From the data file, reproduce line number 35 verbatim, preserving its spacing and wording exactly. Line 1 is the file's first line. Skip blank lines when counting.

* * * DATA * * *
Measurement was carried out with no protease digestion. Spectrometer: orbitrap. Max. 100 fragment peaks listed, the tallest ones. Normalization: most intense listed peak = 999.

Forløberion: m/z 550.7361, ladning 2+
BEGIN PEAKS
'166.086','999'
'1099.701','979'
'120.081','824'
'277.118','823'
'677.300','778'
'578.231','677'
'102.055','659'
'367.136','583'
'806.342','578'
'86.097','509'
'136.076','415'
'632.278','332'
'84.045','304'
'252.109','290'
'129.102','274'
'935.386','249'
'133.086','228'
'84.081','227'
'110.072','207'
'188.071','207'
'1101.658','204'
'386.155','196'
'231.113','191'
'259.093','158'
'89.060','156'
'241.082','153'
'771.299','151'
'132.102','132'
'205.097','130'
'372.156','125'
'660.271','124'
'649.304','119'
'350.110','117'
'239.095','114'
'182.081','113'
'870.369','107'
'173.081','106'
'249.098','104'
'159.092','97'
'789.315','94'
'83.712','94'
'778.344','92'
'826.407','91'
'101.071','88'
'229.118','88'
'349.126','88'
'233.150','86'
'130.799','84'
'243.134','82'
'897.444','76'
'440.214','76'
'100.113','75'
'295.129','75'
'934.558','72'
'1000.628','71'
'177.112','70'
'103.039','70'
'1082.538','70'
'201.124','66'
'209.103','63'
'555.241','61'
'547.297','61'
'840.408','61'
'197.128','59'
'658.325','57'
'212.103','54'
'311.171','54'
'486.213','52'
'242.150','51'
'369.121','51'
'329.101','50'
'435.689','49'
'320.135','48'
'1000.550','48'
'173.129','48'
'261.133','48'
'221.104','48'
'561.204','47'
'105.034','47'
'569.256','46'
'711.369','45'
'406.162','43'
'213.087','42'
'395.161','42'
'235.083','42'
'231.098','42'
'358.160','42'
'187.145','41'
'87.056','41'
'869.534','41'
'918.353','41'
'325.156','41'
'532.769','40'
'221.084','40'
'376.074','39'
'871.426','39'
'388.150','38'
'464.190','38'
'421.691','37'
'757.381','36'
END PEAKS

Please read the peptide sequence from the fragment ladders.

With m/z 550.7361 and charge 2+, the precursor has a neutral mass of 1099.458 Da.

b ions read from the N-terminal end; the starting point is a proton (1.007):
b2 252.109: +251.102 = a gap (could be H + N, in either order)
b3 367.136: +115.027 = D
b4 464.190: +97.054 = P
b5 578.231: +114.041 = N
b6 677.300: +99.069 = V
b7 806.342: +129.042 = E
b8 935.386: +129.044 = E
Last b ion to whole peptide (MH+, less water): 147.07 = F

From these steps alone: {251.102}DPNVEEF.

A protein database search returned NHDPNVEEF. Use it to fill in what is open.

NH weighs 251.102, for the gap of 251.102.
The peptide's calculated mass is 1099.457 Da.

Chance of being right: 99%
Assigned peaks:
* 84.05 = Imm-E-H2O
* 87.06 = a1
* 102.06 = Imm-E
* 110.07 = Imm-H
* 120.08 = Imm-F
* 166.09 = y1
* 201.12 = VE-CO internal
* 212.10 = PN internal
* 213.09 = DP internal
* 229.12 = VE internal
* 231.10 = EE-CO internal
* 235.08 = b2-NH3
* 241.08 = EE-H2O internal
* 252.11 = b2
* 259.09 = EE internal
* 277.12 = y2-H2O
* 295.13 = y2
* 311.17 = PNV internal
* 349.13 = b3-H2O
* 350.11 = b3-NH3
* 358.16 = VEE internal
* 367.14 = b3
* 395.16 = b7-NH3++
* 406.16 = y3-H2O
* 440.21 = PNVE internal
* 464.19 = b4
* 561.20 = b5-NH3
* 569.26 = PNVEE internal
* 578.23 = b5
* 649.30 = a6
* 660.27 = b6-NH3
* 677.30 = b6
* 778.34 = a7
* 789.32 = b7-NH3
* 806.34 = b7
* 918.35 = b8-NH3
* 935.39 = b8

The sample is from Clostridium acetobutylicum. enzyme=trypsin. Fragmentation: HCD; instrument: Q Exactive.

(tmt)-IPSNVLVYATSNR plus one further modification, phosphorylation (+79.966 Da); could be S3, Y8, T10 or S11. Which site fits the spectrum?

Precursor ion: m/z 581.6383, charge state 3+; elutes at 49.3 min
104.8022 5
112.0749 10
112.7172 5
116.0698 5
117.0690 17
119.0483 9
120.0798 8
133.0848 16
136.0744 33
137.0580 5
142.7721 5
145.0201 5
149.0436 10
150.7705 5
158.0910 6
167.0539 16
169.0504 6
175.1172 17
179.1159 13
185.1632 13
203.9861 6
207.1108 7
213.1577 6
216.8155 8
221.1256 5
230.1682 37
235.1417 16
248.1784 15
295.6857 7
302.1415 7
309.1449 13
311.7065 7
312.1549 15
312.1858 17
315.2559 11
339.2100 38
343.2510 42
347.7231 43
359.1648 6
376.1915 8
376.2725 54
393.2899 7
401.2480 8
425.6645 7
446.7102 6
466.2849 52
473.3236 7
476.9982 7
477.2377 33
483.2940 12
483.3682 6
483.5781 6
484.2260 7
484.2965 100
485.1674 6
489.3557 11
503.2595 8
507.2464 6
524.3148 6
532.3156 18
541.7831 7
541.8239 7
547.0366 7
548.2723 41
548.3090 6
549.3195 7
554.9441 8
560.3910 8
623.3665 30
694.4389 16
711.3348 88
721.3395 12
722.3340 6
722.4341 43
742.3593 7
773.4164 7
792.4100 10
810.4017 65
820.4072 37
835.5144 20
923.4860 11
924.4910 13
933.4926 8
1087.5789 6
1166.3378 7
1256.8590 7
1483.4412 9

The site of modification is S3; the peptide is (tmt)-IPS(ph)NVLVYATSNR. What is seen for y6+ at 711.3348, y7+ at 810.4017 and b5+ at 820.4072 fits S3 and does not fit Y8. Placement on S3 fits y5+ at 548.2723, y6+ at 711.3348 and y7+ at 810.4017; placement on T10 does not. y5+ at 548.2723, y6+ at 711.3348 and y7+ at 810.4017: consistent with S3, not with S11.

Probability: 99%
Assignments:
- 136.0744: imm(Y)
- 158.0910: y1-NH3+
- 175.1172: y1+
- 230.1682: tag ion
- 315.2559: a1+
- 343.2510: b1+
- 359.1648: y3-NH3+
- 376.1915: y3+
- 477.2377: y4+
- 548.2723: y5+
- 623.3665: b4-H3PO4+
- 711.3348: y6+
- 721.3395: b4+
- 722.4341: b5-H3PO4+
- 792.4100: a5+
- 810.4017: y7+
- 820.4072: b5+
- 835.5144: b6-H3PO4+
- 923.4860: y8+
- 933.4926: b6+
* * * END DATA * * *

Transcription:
'649.304','119'